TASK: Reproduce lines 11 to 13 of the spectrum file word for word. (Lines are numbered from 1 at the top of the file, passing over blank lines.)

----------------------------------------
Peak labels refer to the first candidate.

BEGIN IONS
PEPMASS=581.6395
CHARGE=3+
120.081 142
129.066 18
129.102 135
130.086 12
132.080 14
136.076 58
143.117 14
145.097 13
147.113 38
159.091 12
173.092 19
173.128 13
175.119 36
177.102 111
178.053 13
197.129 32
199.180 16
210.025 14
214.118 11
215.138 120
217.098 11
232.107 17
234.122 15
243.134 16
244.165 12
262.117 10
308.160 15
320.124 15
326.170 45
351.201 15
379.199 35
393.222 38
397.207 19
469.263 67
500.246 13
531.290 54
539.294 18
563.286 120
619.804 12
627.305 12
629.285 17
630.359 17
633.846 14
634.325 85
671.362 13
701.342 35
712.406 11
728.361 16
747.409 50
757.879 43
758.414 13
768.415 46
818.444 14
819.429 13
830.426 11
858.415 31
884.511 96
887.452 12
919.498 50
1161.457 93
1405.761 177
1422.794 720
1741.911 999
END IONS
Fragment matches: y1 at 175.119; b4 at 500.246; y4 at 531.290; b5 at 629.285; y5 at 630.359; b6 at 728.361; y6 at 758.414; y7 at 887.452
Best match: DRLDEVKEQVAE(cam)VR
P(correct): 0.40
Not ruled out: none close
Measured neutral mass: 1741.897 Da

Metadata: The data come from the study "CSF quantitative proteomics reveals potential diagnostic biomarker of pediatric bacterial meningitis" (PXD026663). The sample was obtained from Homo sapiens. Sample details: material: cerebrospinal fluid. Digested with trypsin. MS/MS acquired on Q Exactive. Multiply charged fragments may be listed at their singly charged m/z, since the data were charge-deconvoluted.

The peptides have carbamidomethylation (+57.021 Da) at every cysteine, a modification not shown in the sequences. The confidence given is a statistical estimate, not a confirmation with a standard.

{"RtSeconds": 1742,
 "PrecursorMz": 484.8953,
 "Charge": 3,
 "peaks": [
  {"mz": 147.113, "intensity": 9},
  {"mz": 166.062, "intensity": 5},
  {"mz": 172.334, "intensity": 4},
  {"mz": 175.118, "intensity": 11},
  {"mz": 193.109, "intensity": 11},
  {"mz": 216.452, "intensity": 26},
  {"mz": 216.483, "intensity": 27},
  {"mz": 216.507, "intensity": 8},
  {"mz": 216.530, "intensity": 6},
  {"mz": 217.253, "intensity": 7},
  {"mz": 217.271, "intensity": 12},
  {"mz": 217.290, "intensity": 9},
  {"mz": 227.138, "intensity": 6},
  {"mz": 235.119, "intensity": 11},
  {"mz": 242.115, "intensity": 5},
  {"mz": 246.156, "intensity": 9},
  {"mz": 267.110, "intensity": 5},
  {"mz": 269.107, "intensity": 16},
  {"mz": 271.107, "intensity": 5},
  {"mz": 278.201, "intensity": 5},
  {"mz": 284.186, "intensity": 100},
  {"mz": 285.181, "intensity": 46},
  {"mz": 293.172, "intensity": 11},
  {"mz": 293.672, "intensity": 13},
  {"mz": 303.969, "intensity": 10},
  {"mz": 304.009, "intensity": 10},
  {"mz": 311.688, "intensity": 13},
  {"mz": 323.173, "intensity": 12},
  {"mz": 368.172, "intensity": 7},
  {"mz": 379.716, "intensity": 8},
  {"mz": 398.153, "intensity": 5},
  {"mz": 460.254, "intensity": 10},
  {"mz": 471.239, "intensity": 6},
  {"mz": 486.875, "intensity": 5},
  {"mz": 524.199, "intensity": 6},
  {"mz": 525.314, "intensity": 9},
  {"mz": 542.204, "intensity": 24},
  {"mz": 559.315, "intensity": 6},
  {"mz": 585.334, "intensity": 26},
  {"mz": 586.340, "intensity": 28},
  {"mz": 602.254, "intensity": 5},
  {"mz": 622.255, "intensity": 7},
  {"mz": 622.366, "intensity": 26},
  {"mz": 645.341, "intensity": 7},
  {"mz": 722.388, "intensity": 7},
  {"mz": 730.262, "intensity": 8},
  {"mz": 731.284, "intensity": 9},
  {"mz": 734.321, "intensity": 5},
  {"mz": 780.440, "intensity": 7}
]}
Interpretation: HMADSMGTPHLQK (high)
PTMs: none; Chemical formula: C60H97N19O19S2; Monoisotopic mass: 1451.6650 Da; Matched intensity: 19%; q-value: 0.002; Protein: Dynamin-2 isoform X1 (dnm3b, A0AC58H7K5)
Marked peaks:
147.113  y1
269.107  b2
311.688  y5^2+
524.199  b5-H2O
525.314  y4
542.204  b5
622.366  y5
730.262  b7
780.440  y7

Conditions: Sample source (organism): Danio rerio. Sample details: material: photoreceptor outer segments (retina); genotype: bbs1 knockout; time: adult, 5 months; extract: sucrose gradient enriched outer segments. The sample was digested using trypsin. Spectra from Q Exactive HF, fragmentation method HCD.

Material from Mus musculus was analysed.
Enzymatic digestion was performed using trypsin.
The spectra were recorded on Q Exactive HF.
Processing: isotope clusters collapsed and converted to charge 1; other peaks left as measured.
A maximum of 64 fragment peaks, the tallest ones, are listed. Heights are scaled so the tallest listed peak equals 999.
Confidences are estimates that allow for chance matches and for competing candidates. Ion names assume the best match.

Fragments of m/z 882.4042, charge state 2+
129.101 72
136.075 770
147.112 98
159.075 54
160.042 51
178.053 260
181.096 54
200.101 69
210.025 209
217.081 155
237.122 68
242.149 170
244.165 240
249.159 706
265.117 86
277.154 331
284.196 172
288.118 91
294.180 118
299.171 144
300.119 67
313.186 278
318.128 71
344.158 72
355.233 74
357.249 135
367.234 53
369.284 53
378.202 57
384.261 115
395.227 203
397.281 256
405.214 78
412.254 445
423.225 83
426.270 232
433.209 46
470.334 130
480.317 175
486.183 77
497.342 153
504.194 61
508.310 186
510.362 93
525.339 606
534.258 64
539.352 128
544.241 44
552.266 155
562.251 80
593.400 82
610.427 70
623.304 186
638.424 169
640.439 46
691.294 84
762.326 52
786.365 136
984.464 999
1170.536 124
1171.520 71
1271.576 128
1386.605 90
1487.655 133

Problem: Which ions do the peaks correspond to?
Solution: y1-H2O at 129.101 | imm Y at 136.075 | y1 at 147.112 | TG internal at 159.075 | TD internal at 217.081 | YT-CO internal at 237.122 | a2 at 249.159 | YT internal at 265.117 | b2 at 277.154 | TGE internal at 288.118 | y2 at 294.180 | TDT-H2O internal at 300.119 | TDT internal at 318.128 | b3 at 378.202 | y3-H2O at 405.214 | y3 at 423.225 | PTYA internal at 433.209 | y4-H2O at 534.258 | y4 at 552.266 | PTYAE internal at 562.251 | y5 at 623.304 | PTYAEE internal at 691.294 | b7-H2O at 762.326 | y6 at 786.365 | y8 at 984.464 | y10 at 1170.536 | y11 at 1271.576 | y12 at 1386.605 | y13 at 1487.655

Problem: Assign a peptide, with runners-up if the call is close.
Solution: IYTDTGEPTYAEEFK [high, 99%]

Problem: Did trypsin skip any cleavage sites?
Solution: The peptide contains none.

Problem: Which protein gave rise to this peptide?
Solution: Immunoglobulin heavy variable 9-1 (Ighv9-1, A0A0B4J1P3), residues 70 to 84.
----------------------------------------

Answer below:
143.117 14
145.097 13
147.113 38